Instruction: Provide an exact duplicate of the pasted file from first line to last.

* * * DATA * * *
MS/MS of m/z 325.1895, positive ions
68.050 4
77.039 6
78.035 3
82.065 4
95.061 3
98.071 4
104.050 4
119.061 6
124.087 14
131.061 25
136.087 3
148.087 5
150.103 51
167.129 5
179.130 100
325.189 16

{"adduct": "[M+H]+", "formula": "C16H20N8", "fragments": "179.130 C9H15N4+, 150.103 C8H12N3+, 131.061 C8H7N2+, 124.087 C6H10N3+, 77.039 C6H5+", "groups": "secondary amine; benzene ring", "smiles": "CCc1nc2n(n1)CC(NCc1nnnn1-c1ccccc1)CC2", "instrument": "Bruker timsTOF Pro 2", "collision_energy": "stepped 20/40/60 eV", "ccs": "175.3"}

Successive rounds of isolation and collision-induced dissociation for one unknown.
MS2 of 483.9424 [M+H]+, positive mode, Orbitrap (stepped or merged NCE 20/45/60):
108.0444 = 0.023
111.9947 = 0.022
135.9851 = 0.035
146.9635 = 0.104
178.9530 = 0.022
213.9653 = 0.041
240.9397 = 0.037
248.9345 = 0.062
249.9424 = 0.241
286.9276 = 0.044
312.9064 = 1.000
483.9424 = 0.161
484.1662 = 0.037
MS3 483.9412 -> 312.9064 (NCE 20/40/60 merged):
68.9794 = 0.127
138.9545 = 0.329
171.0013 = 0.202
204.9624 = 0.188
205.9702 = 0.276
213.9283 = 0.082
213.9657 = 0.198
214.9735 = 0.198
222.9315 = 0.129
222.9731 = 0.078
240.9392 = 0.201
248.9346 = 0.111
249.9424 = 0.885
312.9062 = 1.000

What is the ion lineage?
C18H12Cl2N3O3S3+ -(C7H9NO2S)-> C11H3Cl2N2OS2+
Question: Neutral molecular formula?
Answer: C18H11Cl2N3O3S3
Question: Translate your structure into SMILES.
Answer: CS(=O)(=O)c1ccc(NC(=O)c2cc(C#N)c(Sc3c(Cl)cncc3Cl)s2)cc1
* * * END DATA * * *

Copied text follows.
MS/MS of m/z 325.1895, positive ions
68.050 4
77.039 6
78.035 3
82.065 4
95.061 3
98.071 4
104.050 4
119.061 6
124.087 14
131.061 25
136.087 3
148.087 5
150.103 51
167.129 5
179.130 100
325.189 16

{"adduct": "[M+H]+", "formula": "C16H20N8", "fragments": "179.130 C9H15N4+, 150.103 C8H12N3+, 131.061 C8H7N2+, 124.087 C6H10N3+, 77.039 C6H5+", "groups": "secondary amine; benzene ring", "smiles": "CCc1nc2n(n1)CC(NCc1nnnn1-c1ccccc1)CC2", "instrument": "Bruker timsTOF Pro 2", "collision_energy": "stepped 20/40/60 eV", "ccs": "175.3"}

Successive rounds of isolation and collision-induced dissociation for one unknown.
MS2 of 483.9424 [M+H]+, positive mode, Orbitrap (stepped or merged NCE 20/45/60):
108.0444 = 0.023
111.9947 = 0.022
135.9851 = 0.035
146.9635 = 0.104
178.9530 = 0.022
213.9653 = 0.041
240.9397 = 0.037
248.9345 = 0.062
249.9424 = 0.241
286.9276 = 0.044
312.9064 = 1.000
483.9424 = 0.161
484.1662 = 0.037
MS3 483.9412 -> 312.9064 (NCE 20/40/60 merged):
68.9794 = 0.127
138.9545 = 0.329
171.0013 = 0.202
204.9624 = 0.188
205.9702 = 0.276
213.9283 = 0.082
213.9657 = 0.198
214.9735 = 0.198
222.9315 = 0.129
222.9731 = 0.078
240.9392 = 0.201
248.9346 = 0.111
249.9424 = 0.885
312.9062 = 1.000

What is the ion lineage?
C18H12Cl2N3O3S3+ -(C7H9NO2S)-> C11H3Cl2N2OS2+
Question: Neutral molecular formula?
Answer: C18H11Cl2N3O3S3
Question: Translate your structure into SMILES.
Answer: CS(=O)(=O)c1ccc(NC(=O)c2cc(C#N)c(Sc3c(Cl)cncc3Cl)s2)cc1